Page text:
By Don Nicholas • 12/17/2012
13 event websites that can get you listed in Google and extend your reach to the conference-going community
In person live events are a preferred medium. When a passionate user is committed to a topic, they want to go to the source; the author, guru expert that really knows the content. They want an interactive presentation. They want to be able to ask questions, see facial expressions, body language. They want to connect with the expert about what they know.
Of course, this can vary, in terms of the actual experience to include everything from a one-to-one conversation, that we might call consulting or mentoring, to something that is one to many that’s still interactive; a small workshop or a conference, like the live events we present at Mequoda Group.
There’s a remarkable willingness to go to concerts, even though for little or nothing the music can be downloaded. They want the live experience. The music industry in China, for instance, has abandoned charging for music in any format, other than live events, because they are experiences people really remember.
While press releases are still recommended for your events, we’re finding that dedicated event websites are showing up more prominently in Google. When we spend the time to add the Mequoda Summit to event listing websites, we generally see more than half of the listings pointing to event sites and the others to PR sites like PRLog.com. When we search for the event using targeted keywords (for example, “internet marketing conference for publishers”), the results are the same.
This isn’t to say that press releases are not effective for events—they are. Some event websites want to be the resource for all events and will list your event on their own, once they’ve found your press release online. For example, due to our Summit press release, our event was listed on MyEventGuru.com, which is actually a paid events site. Our event showed up in dozens of locations on the site and even landed on their front page. And thanks to our press release, we didn’t pay a dime.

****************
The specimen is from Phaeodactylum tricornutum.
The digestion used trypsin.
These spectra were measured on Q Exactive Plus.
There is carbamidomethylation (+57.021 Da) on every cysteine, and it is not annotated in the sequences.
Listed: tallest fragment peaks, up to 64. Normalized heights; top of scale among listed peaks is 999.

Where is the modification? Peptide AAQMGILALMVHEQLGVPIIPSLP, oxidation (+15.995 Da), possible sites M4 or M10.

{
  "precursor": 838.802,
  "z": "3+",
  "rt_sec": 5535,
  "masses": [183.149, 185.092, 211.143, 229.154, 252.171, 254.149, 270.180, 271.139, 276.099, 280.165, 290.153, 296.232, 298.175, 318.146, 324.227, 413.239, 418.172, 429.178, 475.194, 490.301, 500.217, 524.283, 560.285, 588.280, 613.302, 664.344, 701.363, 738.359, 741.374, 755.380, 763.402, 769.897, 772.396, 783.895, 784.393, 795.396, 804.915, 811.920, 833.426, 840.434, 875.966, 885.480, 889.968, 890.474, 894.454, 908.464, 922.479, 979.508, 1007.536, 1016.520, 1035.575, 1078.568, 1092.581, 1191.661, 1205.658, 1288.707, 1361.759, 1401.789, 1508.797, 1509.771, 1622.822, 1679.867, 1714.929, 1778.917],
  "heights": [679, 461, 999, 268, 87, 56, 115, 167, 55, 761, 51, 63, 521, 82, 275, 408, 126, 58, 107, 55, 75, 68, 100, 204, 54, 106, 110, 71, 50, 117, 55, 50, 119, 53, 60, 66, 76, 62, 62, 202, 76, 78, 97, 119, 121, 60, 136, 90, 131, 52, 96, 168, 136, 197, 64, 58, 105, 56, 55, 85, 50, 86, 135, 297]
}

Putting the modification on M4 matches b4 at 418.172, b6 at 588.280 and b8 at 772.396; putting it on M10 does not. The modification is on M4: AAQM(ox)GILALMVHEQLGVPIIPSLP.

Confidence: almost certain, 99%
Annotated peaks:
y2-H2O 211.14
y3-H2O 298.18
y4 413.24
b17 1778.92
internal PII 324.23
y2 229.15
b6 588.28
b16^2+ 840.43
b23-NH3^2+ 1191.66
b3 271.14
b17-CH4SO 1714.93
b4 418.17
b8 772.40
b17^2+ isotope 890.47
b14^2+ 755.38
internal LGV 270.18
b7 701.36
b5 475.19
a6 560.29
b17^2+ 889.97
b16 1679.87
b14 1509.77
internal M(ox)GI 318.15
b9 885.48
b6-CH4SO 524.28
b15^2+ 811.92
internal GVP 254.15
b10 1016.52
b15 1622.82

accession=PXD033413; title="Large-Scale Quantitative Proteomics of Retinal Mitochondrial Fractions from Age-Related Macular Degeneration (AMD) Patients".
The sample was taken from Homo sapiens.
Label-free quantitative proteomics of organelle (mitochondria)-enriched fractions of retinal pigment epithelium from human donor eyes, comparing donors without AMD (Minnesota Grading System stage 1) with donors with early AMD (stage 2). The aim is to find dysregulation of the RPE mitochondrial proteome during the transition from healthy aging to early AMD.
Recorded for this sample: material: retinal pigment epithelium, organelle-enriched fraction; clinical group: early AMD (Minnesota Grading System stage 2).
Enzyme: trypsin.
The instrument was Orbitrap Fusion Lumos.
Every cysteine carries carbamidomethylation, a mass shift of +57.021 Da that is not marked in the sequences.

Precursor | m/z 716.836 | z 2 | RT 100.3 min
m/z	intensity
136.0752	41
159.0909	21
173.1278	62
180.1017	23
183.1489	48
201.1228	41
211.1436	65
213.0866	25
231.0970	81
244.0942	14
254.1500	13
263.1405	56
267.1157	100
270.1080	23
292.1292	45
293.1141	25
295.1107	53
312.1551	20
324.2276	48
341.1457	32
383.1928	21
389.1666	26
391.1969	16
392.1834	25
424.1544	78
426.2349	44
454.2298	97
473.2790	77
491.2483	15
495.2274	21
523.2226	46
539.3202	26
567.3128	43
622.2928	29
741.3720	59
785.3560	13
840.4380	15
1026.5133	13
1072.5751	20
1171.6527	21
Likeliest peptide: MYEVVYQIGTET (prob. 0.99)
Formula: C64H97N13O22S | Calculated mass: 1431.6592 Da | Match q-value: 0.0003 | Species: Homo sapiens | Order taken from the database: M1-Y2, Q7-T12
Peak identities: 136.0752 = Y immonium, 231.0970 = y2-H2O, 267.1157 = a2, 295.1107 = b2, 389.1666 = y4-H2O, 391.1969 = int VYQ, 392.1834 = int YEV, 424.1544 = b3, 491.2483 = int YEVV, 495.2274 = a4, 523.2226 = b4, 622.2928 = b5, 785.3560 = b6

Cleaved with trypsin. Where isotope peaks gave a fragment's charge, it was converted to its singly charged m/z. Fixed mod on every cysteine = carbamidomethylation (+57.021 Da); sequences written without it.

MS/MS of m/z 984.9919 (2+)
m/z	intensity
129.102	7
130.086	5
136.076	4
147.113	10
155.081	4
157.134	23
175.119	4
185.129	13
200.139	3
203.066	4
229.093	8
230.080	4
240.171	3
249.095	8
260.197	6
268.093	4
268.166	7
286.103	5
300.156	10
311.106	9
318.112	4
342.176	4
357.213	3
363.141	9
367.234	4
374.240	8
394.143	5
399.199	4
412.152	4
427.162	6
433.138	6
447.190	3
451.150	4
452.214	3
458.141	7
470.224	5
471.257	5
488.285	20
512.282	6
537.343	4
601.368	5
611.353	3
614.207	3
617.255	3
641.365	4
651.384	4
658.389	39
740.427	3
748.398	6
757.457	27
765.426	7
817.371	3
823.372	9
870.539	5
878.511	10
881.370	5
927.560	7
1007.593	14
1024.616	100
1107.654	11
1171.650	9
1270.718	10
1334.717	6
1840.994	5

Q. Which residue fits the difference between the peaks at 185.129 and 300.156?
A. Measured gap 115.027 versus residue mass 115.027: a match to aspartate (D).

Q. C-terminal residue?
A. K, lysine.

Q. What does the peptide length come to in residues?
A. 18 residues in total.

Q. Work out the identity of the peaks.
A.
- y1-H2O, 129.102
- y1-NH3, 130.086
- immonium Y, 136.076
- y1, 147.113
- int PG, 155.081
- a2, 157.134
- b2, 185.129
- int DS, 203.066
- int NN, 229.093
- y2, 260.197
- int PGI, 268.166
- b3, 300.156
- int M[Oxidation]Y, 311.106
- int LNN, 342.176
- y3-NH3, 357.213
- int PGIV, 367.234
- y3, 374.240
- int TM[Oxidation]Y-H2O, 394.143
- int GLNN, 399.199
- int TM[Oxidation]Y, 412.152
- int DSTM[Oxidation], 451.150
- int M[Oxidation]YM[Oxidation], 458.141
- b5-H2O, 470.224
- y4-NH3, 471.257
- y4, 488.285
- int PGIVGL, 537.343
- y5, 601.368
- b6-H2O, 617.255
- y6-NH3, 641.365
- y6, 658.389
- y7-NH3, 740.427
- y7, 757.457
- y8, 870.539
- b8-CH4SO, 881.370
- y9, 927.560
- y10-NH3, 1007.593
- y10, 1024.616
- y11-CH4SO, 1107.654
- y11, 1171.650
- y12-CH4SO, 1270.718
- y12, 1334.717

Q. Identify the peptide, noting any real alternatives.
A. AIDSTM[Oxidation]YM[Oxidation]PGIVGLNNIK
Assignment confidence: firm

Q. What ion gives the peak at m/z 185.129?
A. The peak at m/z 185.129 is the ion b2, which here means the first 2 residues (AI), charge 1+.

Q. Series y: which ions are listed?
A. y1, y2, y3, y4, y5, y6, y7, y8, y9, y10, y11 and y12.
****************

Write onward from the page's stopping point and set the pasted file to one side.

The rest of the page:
On some event sites, you can submit your event information and it will be listed on the site as well as anywhere else that syndicates content from the site. The best example of this type of website is Zvents. When you list your site on Zvents, popular sites that use Zvents as their event listing engine pick it up. When we submitted the Mequoda Summit to Zvents, sites like Boston.com among tons of local newspaper sites picked it up.
About Zvents.com (updated 12/2012):
- 1.5 million visitors per month
- More than twice as many female users than male users (70%)
- Age demographics vary, but people ages 35-44 use this site more than other age demographics (20%)
- Most users make between $0-50K per year (51%)
- More users have attended college or graduate school than those who have not (62%)
This site got us listed #1 in Google when you search for the term “internet marketing conference for publishers.” The site is very bare-bones in terms of design, but the site is strongly optimized for search. Since we last researched these event sites, AllConferences has dropped in traffic, possibly indicating the use of other event listing sites like Facebook, but may also indicate an adverse effect from Google’s Panda Update.
About AllConferences.com (updated 12/2012):
- 9.5K visitors per month
- Slightly more female audience (51%)
- Large audience in the 25-44 age range (51%)
- Mostly in households with no children (59%)
- Largest group of users make $50-100K per year (30%)
- Well-educated users, having attended college or graduate school (68%)
This venue and restaurant review community has an event section that lists local events that get listed in the community calendar. Members can also say whether or not they’re attending the event and review the event when it’s ended. As a (free) member of Yelp, you can list events in the closest big city to the event. This option may work better for B2C publishers, as their audience is more consumer than business.
About Yelp.com (updated 12/2012):
- 19.8 million visitors per month
- Slightly more female audience (55%)
- Largest age group is 25-44 (51%)
- Wealthy users with largest group making over $100K per year (64%)
- Most users have college or grad school education levels (65%)
Yahoo! members can list events on this popular local event website. Like Yelp, this may work better for a B2C audience. Going.com is another site like this with similar traffic.